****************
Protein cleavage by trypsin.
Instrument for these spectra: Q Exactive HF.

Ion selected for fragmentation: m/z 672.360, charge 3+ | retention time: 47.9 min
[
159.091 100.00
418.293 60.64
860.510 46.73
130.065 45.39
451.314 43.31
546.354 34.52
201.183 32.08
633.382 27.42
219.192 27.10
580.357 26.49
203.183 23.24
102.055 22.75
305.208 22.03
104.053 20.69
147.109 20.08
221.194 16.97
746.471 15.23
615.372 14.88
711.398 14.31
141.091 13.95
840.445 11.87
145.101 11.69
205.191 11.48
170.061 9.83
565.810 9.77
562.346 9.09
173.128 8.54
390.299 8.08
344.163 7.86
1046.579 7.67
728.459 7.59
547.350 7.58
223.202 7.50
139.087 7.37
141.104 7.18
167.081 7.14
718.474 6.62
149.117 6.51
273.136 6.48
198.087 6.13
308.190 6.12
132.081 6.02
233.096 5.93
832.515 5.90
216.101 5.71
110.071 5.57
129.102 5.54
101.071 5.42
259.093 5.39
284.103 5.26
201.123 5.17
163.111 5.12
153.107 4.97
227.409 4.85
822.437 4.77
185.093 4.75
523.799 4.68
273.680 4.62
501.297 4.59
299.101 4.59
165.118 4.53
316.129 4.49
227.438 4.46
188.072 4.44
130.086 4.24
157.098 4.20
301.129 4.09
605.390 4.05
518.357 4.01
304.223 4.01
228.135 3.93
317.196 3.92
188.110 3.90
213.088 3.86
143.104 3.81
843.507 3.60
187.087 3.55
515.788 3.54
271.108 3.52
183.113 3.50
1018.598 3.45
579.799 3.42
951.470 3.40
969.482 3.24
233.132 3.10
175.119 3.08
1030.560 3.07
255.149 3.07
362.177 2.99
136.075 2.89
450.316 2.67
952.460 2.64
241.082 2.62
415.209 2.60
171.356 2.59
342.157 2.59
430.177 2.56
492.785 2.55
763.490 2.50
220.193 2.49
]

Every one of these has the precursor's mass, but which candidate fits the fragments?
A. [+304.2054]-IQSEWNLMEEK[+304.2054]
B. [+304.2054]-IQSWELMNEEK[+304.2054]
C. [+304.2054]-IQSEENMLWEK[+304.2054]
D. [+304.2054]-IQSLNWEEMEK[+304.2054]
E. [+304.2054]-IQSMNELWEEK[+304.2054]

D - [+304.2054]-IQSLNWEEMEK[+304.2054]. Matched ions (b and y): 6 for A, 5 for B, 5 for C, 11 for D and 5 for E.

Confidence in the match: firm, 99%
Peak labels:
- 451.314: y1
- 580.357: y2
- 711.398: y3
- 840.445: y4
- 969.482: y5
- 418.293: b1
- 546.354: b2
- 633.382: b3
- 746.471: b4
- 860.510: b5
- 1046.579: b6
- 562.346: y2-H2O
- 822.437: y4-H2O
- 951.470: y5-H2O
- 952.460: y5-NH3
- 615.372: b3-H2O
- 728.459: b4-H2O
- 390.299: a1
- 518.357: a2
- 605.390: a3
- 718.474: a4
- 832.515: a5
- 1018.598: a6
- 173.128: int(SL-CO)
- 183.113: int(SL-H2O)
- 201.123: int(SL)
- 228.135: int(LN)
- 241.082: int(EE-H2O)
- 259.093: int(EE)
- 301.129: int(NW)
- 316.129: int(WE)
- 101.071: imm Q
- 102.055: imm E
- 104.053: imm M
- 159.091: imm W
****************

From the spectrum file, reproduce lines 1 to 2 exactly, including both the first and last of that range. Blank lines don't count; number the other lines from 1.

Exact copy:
Protein cleavage by trypsin.
Instrument for these spectra: Q Exactive HF.